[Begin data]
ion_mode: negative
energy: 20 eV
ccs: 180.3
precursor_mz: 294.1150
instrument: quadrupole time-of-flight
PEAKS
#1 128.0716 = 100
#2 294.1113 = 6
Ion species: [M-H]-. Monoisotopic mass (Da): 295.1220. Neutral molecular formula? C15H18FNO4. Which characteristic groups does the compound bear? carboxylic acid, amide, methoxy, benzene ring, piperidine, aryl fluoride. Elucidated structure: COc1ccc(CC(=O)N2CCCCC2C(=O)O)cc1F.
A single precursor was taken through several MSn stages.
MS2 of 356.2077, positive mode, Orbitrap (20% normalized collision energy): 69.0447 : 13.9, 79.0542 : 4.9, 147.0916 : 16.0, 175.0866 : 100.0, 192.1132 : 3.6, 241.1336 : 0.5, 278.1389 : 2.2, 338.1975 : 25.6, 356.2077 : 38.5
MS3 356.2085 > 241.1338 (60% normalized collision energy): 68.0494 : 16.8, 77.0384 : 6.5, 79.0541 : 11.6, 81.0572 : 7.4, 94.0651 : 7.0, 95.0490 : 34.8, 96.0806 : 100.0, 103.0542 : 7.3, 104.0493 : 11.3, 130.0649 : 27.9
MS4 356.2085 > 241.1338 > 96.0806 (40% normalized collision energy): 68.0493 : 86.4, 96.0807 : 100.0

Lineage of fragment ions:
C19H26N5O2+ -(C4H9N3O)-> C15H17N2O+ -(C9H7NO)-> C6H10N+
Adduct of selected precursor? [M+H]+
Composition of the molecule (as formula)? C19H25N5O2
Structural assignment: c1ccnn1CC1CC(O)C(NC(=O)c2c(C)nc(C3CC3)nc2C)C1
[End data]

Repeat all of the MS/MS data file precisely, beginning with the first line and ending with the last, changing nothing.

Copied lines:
ion_mode: negative
energy: 20 eV
ccs: 180.3
precursor_mz: 294.1150
instrument: quadrupole time-of-flight
PEAKS
#1 128.0716 = 100
#2 294.1113 = 6
Ion species: [M-H]-. Monoisotopic mass (Da): 295.1220. Neutral molecular formula? C15H18FNO4. Which characteristic groups does the compound bear? carboxylic acid, amide, methoxy, benzene ring, piperidine, aryl fluoride. Elucidated structure: COc1ccc(CC(=O)N2CCCCC2C(=O)O)cc1F.
A single precursor was taken through several MSn stages.
MS2 of 356.2077, positive mode, Orbitrap (20% normalized collision energy): 69.0447 : 13.9, 79.0542 : 4.9, 147.0916 : 16.0, 175.0866 : 100.0, 192.1132 : 3.6, 241.1336 : 0.5, 278.1389 : 2.2, 338.1975 : 25.6, 356.2077 : 38.5
MS3 356.2085 > 241.1338 (60% normalized collision energy): 68.0494 : 16.8, 77.0384 : 6.5, 79.0541 : 11.6, 81.0572 : 7.4, 94.0651 : 7.0, 95.0490 : 34.8, 96.0806 : 100.0, 103.0542 : 7.3, 104.0493 : 11.3, 130.0649 : 27.9
MS4 356.2085 > 241.1338 > 96.0806 (40% normalized collision energy): 68.0493 : 86.4, 96.0807 : 100.0

Lineage of fragment ions:
C19H26N5O2+ -(C4H9N3O)-> C15H17N2O+ -(C9H7NO)-> C6H10N+
Adduct of selected precursor? [M+H]+
Composition of the molecule (as formula)? C19H25N5O2
Structural assignment: c1ccnn1CC1CC(O)C(NC(=O)c2c(C)nc(C3CC3)nc2C)C1